In both these scenes, Davis skewers the idea that issues of gender equality should be handled with political correctness. In the first, the historic tendency of the police to blame victims of rape for ‘asking for it’; in the second, the transformation of love into a transaction, subject to market laws. Jill knows her dating value exceeds that of Glen; she exploits it. Davis is not reinforcing these stereotypes, but encouraging us to laugh at them. The laughter is often painful.
A couple of years ago, I wrote a short story about a megalomaniacal American artist called Scarlett who was married to an art critic, Bill. They were locked in a co-dependent relationship of emotional sadomasochism. The model for Scarlett was very much Davis’ various personae; her brittle barbarism, her shamelessness.
Scarlett morphed at some point into the character of Stephanie Haight in my novel, Eat My Heart Out. Stephanie is a sadistic feminist writer who takes on Ann-Marie, my 23-year-old protagonist, as her prodigy. Stephanie is determined to expunge Ann-Marie’s consciousness of her love for Beyoncé, who Stephanie sees as a regressive, hyper-sexual figurehead of post-feminist culture. She forces Ann-Marie to sing Beyoncé’s ‘Halo’ until she goes hoarse.
One of the ideas that I wanted to explore in the novel, and in all my fiction, was that ‘the personal is political.’ This second-wave feminist slogan has huge resonance for me. It suggests that our most intimate relationships are informed by broader power structures. In other words, inequality is expressed in the smallest gestures of sex and love.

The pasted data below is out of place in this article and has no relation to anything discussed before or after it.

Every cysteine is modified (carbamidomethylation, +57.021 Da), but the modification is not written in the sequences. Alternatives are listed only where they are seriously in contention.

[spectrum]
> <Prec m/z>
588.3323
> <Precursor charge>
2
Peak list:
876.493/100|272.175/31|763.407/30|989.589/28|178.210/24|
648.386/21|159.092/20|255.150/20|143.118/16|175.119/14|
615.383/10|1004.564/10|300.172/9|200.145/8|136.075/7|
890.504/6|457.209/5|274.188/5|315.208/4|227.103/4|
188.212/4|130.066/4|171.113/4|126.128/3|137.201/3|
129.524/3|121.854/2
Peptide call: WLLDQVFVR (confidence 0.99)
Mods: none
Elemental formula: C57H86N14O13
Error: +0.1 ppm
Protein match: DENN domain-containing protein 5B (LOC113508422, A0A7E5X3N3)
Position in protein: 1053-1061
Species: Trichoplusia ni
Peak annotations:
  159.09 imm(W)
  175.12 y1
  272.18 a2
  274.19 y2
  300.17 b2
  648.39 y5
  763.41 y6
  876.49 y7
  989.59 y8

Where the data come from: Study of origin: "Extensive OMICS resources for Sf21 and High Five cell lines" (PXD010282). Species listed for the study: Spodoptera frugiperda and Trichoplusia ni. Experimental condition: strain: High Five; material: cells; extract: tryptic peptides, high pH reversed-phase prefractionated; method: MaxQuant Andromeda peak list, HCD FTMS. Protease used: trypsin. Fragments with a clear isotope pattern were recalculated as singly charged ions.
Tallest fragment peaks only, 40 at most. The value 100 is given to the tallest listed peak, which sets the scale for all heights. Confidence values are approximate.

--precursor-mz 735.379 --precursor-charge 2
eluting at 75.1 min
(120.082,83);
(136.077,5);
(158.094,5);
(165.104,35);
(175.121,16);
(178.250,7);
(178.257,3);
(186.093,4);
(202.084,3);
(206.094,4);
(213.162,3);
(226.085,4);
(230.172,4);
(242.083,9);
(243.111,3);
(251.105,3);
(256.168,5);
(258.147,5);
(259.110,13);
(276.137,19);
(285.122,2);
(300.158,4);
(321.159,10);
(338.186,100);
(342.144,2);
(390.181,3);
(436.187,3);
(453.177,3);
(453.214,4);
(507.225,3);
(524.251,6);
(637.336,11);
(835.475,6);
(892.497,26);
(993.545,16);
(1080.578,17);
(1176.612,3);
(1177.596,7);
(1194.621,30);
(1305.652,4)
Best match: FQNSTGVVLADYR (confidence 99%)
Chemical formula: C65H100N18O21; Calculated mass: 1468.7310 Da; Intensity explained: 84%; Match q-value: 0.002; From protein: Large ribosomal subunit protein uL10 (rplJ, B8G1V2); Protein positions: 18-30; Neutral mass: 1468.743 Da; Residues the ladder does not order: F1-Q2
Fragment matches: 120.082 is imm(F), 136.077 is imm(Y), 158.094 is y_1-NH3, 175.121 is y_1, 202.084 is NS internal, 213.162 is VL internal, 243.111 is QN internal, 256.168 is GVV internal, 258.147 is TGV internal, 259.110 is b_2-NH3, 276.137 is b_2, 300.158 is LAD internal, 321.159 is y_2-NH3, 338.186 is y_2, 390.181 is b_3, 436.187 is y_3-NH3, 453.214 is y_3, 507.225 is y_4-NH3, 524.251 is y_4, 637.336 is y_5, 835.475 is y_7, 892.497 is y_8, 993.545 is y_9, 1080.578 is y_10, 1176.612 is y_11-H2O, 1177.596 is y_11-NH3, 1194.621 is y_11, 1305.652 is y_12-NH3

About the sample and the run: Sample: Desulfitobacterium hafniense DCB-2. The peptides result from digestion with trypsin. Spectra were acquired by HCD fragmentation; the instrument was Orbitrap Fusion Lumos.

In each episode of Human Remains, Davis and Brydon play a dysfunctional couple. In each, there is a dominant and submissive partner. They are never equal. Hierarchy is most often sublimated, rather than expressed through whips and chains. But the effect is no less violent. As the psychoanalyst Jessica Benjamin wrote in a brilliant article, ‘The Bonds of Love: Erotic Domination and Rational Violence’, ‘Like the couple in the cuckoo clock, one must always be out when the other is in; they never meet.’
In the first episode, ‘An English Squeak’, Davis plays Flick, a middle-aged aristocrat with a black patch over her eye, who has suffered years of seizures since her one true love Geoffrey was killed in a punting accident while they were students at Cambridge. Flick is married to Peter, whom she despises. While Geoffrey was a ‘huge, bright, spectacular man,’ Peter suffers from arrested development. ‘Before I met Peter, I was actually very, very well,’ says Flick.
The emphasis in much of Davis’ comedy lies on an ideal that is irrevocably lost – in this case, the dead Geoffrey. This loss serves as a means to punish another – Peter – who is present, and will never be good enough. Love emerges as a form of Stockholm Syndrome. Sitting on a swing in the garden, Peter reasons: ‘If a life of turmoil, anguish, sorrow, doubt, fear, regret, and longing is a bad hand, then yes, I’ve been dealt a bad hand. But is it?’